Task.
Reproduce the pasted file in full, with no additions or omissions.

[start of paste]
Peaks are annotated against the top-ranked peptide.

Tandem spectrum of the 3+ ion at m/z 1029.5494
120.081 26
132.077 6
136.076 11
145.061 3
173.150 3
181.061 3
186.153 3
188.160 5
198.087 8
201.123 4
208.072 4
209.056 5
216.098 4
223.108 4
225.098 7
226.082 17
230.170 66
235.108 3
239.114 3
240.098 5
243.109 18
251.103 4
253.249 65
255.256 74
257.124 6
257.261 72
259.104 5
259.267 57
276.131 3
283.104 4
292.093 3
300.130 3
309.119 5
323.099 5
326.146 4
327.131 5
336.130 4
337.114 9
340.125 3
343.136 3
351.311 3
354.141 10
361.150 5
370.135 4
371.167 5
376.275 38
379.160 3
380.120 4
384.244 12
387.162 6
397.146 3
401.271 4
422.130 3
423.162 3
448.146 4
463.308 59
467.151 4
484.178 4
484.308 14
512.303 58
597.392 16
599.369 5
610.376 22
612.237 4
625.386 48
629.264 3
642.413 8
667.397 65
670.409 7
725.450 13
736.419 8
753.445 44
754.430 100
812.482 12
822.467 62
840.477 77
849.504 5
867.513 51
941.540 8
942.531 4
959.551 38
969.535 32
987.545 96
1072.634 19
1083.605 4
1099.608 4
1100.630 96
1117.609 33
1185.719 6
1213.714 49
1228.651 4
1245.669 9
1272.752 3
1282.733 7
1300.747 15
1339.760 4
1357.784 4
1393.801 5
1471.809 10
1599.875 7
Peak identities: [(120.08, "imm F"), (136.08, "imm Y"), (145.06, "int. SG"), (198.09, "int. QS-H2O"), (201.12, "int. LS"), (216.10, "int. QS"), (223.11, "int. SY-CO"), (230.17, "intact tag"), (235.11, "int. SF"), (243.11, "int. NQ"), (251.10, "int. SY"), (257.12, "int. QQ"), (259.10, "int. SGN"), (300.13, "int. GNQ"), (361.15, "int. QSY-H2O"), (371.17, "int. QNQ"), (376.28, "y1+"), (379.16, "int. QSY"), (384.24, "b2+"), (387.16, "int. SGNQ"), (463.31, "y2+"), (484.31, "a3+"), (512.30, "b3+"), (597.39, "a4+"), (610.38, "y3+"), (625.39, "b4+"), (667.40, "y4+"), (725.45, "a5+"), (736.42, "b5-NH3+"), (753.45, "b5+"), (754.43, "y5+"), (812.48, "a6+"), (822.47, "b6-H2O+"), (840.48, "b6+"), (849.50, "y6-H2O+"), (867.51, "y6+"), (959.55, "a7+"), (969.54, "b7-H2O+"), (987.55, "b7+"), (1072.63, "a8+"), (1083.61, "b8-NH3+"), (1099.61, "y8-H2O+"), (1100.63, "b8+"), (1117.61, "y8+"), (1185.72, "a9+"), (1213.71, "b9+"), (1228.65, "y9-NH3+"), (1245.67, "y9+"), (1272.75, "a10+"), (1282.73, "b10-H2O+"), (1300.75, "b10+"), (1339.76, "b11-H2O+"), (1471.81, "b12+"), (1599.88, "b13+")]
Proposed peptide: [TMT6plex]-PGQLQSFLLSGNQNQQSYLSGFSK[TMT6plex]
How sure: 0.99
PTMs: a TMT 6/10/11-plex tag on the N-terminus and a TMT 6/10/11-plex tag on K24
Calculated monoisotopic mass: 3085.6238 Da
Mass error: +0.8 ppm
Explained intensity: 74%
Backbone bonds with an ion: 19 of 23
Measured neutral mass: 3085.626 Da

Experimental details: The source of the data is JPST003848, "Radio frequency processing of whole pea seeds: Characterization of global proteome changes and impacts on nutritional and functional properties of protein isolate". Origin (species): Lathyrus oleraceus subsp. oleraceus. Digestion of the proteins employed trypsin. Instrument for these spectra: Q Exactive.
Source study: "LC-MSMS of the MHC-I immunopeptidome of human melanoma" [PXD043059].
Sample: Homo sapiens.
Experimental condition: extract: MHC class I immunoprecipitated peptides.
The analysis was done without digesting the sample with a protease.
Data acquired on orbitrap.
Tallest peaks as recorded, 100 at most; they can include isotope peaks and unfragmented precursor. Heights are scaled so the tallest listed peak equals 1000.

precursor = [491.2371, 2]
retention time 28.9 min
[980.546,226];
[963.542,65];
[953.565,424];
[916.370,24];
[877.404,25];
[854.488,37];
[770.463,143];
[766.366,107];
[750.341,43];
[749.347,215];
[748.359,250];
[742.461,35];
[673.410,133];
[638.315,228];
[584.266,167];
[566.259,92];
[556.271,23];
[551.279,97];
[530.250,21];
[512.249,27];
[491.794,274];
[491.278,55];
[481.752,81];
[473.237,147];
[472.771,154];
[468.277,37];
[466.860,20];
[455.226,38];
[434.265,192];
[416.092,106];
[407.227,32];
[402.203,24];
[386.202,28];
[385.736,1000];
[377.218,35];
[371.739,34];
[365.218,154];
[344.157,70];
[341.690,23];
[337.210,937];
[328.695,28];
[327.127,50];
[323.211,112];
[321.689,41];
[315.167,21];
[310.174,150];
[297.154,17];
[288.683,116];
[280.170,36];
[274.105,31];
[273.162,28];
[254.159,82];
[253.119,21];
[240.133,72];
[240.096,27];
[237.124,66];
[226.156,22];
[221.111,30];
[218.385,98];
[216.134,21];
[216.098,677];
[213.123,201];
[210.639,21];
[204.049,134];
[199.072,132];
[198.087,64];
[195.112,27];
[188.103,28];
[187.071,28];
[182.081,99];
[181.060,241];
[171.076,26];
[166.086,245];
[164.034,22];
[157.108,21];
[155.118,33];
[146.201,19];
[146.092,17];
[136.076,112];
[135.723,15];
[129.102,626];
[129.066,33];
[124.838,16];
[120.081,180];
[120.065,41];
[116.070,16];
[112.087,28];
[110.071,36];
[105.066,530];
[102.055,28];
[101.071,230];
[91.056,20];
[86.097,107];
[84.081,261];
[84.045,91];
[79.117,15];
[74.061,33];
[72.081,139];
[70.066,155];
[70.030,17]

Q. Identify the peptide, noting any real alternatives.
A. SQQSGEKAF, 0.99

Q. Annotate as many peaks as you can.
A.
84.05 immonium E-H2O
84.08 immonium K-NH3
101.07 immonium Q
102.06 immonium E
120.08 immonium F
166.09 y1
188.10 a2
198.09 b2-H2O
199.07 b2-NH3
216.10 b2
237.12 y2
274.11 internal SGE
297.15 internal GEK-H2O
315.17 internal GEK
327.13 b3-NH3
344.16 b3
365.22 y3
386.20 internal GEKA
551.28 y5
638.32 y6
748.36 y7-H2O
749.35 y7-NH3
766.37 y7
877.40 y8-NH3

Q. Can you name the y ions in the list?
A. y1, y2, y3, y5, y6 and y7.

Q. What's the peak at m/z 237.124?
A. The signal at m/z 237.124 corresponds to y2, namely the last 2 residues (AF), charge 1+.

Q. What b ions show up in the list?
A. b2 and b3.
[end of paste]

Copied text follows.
Peaks are annotated against the top-ranked peptide.

Tandem spectrum of the 3+ ion at m/z 1029.5494
120.081 26
132.077 6
136.076 11
145.061 3
173.150 3
181.061 3
186.153 3
188.160 5
198.087 8
201.123 4
208.072 4
209.056 5
216.098 4
223.108 4
225.098 7
226.082 17
230.170 66
235.108 3
239.114 3
240.098 5
243.109 18
251.103 4
253.249 65
255.256 74
257.124 6
257.261 72
259.104 5
259.267 57
276.131 3
283.104 4
292.093 3
300.130 3
309.119 5
323.099 5
326.146 4
327.131 5
336.130 4
337.114 9
340.125 3
343.136 3
351.311 3
354.141 10
361.150 5
370.135 4
371.167 5
376.275 38
379.160 3
380.120 4
384.244 12
387.162 6
397.146 3
401.271 4
422.130 3
423.162 3
448.146 4
463.308 59
467.151 4
484.178 4
484.308 14
512.303 58
597.392 16
599.369 5
610.376 22
612.237 4
625.386 48
629.264 3
642.413 8
667.397 65
670.409 7
725.450 13
736.419 8
753.445 44
754.430 100
812.482 12
822.467 62
840.477 77
849.504 5
867.513 51
941.540 8
942.531 4
959.551 38
969.535 32
987.545 96
1072.634 19
1083.605 4
1099.608 4
1100.630 96
1117.609 33
1185.719 6
1213.714 49
1228.651 4
1245.669 9
1272.752 3
1282.733 7
1300.747 15
1339.760 4
1357.784 4
1393.801 5
1471.809 10
1599.875 7
Peak identities: [(120.08, "imm F"), (136.08, "imm Y"), (145.06, "int. SG"), (198.09, "int. QS-H2O"), (201.12, "int. LS"), (216.10, "int. QS"), (223.11, "int. SY-CO"), (230.17, "intact tag"), (235.11, "int. SF"), (243.11, "int. NQ"), (251.10, "int. SY"), (257.12, "int. QQ"), (259.10, "int. SGN"), (300.13, "int. GNQ"), (361.15, "int. QSY-H2O"), (371.17, "int. QNQ"), (376.28, "y1+"), (379.16, "int. QSY"), (384.24, "b2+"), (387.16, "int. SGNQ"), (463.31, "y2+"), (484.31, "a3+"), (512.30, "b3+"), (597.39, "a4+"), (610.38, "y3+"), (625.39, "b4+"), (667.40, "y4+"), (725.45, "a5+"), (736.42, "b5-NH3+"), (753.45, "b5+"), (754.43, "y5+"), (812.48, "a6+"), (822.47, "b6-H2O+"), (840.48, "b6+"), (849.50, "y6-H2O+"), (867.51, "y6+"), (959.55, "a7+"), (969.54, "b7-H2O+"), (987.55, "b7+"), (1072.63, "a8+"), (1083.61, "b8-NH3+"), (1099.61, "y8-H2O+"), (1100.63, "b8+"), (1117.61, "y8+"), (1185.72, "a9+"), (1213.71, "b9+"), (1228.65, "y9-NH3+"), (1245.67, "y9+"), (1272.75, "a10+"), (1282.73, "b10-H2O+"), (1300.75, "b10+"), (1339.76, "b11-H2O+"), (1471.81, "b12+"), (1599.88, "b13+")]
Proposed peptide: [TMT6plex]-PGQLQSFLLSGNQNQQSYLSGFSK[TMT6plex]
How sure: 0.99
PTMs: a TMT 6/10/11-plex tag on the N-terminus and a TMT 6/10/11-plex tag on K24
Calculated monoisotopic mass: 3085.6238 Da
Mass error: +0.8 ppm
Explained intensity: 74%
Backbone bonds with an ion: 19 of 23
Measured neutral mass: 3085.626 Da

Experimental details: The source of the data is JPST003848, "Radio frequency processing of whole pea seeds: Characterization of global proteome changes and impacts on nutritional and functional properties of protein isolate". Origin (species): Lathyrus oleraceus subsp. oleraceus. Digestion of the proteins employed trypsin. Instrument for these spectra: Q Exactive.
Source study: "LC-MSMS of the MHC-I immunopeptidome of human melanoma" [PXD043059].
Sample: Homo sapiens.
Experimental condition: extract: MHC class I immunoprecipitated peptides.
The analysis was done without digesting the sample with a protease.
Data acquired on orbitrap.
Tallest peaks as recorded, 100 at most; they can include isotope peaks and unfragmented precursor. Heights are scaled so the tallest listed peak equals 1000.

precursor = [491.2371, 2]
retention time 28.9 min
[980.546,226];
[963.542,65];
[953.565,424];
[916.370,24];
[877.404,25];
[854.488,37];
[770.463,143];
[766.366,107];
[750.341,43];
[749.347,215];
[748.359,250];
[742.461,35];
[673.410,133];
[638.315,228];
[584.266,167];
[566.259,92];
[556.271,23];
[551.279,97];
[530.250,21];
[512.249,27];
[491.794,274];
[491.278,55];
[481.752,81];
[473.237,147];
[472.771,154];
[468.277,37];
[466.860,20];
[455.226,38];
[434.265,192];
[416.092,106];
[407.227,32];
[402.203,24];
[386.202,28];
[385.736,1000];
[377.218,35];
[371.739,34];
[365.218,154];
[344.157,70];
[341.690,23];
[337.210,937];
[328.695,28];
[327.127,50];
[323.211,112];
[321.689,41];
[315.167,21];
[310.174,150];
[297.154,17];
[288.683,116];
[280.170,36];
[274.105,31];
[273.162,28];
[254.159,82];
[253.119,21];
[240.133,72];
[240.096,27];
[237.124,66];
[226.156,22];
[221.111,30];
[218.385,98];
[216.134,21];
[216.098,677];
[213.123,201];
[210.639,21];
[204.049,134];
[199.072,132];
[198.087,64];
[195.112,27];
[188.103,28];
[187.071,28];
[182.081,99];
[181.060,241];
[171.076,26];
[166.086,245];
[164.034,22];
[157.108,21];
[155.118,33];
[146.201,19];
[146.092,17];
[136.076,112];
[135.723,15];
[129.102,626];
[129.066,33];
[124.838,16];
[120.081,180];
[120.065,41];
[116.070,16];
[112.087,28];
[110.071,36];
[105.066,530];
[102.055,28];
[101.071,230];
[91.056,20];
[86.097,107];
[84.081,261];
[84.045,91];
[79.117,15];
[74.061,33];
[72.081,139];
[70.066,155];
[70.030,17]

Q. Identify the peptide, noting any real alternatives.
A. SQQSGEKAF, 0.99

Q. Annotate as many peaks as you can.
A.
84.05 immonium E-H2O
84.08 immonium K-NH3
101.07 immonium Q
102.06 immonium E
120.08 immonium F
166.09 y1
188.10 a2
198.09 b2-H2O
199.07 b2-NH3
216.10 b2
237.12 y2
274.11 internal SGE
297.15 internal GEK-H2O
315.17 internal GEK
327.13 b3-NH3
344.16 b3
365.22 y3
386.20 internal GEKA
551.28 y5
638.32 y6
748.36 y7-H2O
749.35 y7-NH3
766.37 y7
877.40 y8-NH3

Q. Can you name the y ions in the list?
A. y1, y2, y3, y5, y6 and y7.

Q. What's the peak at m/z 237.124?
A. The signal at m/z 237.124 corresponds to y2, namely the last 2 residues (AF), charge 1+.

Q. What b ions show up in the list?
A. b2 and b3.